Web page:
10yr Treasury yield
move from 2.05% has been relatively abrupt
The move from 2.05% back to 2.3% for the 10yr Treasury yield in the past month has been relatively abrupt, but also moves the yield back to a level that we view as appropriate. Factors that could tempt a retracement from here include:
Hurricane impacted data
Euro stress coming from Catalonia (and potentially Italy)
Pitted against that is a pure macro focus centred on the prognosis for CPI inflation to edge higher in the coming quarters, forcing nominal rates higher with it.
The Fed's rate hike credibility
On the front end markets continue to refuse to place much credibility in Fed rate-hike ambitions. There are many ways to measure this; one that we like is the positioning of the 5yr on the curve. Before Donald Trump was elected president, a moderate richness was attached to the 5yr which equates to rate hike rejection by the markets.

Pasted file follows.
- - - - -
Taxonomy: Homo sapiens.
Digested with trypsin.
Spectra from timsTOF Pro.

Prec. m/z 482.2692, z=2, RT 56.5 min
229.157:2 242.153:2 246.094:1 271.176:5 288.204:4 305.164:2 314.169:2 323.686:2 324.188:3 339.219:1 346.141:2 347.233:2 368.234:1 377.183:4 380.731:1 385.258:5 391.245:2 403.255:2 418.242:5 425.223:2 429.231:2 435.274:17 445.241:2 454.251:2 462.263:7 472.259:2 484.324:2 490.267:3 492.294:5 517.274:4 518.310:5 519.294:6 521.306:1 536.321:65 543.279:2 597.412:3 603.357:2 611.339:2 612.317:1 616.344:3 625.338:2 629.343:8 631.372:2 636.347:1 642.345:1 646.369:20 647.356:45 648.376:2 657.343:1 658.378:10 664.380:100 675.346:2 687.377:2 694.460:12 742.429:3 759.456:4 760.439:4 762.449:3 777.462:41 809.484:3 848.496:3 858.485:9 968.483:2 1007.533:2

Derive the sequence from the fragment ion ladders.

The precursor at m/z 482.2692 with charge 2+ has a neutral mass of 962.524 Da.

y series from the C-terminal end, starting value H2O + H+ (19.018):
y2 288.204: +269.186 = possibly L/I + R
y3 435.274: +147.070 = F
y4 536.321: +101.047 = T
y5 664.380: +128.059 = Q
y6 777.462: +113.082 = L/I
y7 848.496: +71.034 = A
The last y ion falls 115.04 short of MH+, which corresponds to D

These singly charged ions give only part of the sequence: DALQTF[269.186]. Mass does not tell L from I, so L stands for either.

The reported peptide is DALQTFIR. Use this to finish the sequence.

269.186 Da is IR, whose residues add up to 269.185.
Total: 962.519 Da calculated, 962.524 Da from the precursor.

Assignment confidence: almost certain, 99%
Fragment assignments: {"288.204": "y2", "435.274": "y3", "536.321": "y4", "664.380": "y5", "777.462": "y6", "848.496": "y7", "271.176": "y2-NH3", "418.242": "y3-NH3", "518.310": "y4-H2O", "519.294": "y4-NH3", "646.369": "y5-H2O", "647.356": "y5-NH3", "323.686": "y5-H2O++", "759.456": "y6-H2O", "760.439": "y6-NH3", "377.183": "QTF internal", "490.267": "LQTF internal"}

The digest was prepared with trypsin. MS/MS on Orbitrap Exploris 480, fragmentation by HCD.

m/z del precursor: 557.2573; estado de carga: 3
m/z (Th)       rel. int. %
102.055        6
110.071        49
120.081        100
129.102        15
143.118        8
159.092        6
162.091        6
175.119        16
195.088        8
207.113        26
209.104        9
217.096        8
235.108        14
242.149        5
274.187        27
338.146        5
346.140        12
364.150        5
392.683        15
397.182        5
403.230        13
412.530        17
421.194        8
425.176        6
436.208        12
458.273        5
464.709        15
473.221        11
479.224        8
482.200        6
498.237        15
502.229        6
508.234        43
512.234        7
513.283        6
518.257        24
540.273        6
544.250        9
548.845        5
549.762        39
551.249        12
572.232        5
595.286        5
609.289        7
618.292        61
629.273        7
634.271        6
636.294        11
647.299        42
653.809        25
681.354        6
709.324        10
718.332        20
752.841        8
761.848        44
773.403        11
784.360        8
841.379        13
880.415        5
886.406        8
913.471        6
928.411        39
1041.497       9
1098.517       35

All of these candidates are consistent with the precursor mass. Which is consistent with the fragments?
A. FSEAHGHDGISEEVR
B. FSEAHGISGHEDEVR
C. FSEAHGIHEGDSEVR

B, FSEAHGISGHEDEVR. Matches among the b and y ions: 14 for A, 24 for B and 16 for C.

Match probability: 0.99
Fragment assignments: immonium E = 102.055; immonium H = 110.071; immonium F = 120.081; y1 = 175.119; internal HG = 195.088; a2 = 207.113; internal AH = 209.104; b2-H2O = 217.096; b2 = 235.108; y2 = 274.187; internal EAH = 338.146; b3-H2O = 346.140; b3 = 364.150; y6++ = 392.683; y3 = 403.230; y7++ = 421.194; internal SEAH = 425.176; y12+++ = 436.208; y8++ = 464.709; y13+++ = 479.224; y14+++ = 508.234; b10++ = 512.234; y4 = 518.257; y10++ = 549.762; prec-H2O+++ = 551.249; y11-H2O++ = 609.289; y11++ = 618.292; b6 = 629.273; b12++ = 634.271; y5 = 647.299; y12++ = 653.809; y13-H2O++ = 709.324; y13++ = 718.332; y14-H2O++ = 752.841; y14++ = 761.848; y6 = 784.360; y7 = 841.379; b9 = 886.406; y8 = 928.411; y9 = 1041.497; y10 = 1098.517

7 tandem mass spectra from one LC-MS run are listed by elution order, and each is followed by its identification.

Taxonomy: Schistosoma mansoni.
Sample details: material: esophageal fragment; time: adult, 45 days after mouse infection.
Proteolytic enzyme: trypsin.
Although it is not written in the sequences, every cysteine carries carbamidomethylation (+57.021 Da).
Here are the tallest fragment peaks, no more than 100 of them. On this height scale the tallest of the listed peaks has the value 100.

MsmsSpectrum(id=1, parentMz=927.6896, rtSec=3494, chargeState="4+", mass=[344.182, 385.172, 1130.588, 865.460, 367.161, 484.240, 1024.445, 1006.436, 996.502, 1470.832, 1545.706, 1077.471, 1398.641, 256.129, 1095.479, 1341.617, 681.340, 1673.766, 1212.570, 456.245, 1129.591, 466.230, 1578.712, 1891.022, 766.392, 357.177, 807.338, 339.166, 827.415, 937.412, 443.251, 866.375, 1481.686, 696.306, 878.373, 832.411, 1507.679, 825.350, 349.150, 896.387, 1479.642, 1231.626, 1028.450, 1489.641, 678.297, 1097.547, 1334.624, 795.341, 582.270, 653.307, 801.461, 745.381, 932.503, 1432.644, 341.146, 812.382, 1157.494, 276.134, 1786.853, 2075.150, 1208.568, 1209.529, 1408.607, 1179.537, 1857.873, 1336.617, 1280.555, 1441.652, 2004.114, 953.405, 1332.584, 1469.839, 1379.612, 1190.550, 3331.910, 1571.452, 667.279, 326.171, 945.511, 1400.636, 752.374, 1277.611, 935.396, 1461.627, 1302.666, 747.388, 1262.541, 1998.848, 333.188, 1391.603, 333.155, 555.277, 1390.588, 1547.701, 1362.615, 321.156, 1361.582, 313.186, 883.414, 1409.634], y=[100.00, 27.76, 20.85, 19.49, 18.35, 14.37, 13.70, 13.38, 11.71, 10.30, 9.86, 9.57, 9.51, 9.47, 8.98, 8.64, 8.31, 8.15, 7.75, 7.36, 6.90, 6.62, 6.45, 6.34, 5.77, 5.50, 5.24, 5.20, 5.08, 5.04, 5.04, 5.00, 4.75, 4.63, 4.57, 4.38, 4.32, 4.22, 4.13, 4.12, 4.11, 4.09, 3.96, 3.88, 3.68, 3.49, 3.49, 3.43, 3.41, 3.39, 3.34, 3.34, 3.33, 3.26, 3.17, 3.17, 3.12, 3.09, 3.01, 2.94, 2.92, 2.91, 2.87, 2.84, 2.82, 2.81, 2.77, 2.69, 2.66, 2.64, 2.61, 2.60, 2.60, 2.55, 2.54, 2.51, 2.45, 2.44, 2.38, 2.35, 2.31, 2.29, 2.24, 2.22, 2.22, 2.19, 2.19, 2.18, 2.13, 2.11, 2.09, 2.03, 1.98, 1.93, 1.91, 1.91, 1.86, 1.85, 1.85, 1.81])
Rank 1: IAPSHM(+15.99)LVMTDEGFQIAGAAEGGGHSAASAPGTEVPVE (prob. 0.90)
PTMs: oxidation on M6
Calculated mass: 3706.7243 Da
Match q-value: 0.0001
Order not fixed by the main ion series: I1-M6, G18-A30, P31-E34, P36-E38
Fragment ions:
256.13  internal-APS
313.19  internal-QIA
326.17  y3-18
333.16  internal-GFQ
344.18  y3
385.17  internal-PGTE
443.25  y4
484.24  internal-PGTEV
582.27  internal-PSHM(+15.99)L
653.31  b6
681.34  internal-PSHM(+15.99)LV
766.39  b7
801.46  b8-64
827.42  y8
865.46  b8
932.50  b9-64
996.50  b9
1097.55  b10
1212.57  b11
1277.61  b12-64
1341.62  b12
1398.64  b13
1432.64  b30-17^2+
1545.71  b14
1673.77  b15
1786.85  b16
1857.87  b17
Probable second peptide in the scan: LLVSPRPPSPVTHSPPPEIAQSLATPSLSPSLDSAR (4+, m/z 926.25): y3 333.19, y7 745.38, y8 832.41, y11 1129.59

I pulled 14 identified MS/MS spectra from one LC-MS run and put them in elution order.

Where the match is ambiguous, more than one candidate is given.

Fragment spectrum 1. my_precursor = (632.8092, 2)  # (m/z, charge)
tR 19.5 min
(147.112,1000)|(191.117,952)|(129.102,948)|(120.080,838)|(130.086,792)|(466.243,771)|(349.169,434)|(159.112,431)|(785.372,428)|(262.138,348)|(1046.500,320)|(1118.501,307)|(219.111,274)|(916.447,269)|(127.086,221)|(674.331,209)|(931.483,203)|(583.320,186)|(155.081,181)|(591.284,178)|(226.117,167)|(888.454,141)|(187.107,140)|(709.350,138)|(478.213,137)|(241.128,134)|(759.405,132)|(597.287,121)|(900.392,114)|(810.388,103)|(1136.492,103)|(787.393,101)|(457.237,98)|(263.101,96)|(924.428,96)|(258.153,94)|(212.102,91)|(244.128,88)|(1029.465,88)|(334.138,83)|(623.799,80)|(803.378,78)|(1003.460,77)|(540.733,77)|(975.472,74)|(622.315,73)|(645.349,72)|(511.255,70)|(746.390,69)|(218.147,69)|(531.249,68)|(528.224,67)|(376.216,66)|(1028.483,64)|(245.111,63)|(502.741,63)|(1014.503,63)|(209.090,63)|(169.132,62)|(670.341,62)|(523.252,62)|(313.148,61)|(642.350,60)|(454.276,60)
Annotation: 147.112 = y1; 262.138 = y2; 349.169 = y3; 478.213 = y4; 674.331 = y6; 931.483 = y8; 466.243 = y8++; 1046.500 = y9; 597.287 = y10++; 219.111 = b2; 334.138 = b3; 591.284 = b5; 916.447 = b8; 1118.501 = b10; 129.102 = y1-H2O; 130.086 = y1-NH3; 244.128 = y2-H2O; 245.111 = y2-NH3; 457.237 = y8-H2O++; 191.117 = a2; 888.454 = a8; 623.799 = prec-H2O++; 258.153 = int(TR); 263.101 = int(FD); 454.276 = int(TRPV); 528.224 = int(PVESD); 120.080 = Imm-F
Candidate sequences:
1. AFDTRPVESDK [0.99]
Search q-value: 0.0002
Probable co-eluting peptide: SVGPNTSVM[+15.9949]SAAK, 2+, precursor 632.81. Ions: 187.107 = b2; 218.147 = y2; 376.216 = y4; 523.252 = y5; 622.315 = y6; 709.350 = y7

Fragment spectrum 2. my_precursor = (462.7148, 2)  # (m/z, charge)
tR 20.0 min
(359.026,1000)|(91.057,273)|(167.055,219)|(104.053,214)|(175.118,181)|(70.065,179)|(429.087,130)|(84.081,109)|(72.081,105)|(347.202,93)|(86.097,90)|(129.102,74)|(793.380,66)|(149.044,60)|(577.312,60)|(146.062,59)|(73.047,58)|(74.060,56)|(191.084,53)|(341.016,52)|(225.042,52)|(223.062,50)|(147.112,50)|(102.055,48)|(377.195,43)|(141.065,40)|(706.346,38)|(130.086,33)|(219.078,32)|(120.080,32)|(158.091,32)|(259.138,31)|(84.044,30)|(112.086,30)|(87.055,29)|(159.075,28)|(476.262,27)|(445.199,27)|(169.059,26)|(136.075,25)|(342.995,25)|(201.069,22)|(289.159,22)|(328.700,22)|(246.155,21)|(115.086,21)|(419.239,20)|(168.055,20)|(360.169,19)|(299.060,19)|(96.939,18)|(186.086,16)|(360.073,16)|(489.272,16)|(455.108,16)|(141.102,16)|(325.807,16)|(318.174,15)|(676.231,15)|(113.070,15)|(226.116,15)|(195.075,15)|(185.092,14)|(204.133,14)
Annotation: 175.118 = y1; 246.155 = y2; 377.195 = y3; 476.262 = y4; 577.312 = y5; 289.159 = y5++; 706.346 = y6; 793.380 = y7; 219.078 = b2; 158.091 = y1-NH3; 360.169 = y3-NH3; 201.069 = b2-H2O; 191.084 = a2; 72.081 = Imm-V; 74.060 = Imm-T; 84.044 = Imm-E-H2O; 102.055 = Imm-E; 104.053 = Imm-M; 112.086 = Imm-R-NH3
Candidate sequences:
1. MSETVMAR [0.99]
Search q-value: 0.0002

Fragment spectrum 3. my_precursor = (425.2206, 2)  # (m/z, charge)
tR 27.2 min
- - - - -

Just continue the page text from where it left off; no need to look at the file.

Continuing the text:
This quickly changed as Trump was elected. The re-cheapening of the 5yr to the curve correlated with the marketplace inputting more belief that Fed hikes could be delivered. That said, once the Fed delivered the first hike, the market had to be bullied into discounting further hikes. The Fed has delivered two hikes since, but at the same time the 5yr has re-richened to the curve. As a measure of market psychology this shows that the market is pricing in a very benign interest rate prognosis again.
There are two factors that risk disrupting this balmy backdrop. First, we are of the opinion that US CPI inflation will head into the 2% to 2.25% area in the coming quarters – which is important as to hit a zero real Fed funds rate the nominal rate would have to be hiked by another 100bp (currently 1.00% to 1.25%). Second, while balance sheet unwind eases in with just US$10bn a month, within a year that will be up at between US$30-50bn per month. That equates to between one-quarter to one-third of net issuance. The combination of the two has the capacity to disrupt core markets, to the tune of 10yr rates rising by 25-50bp.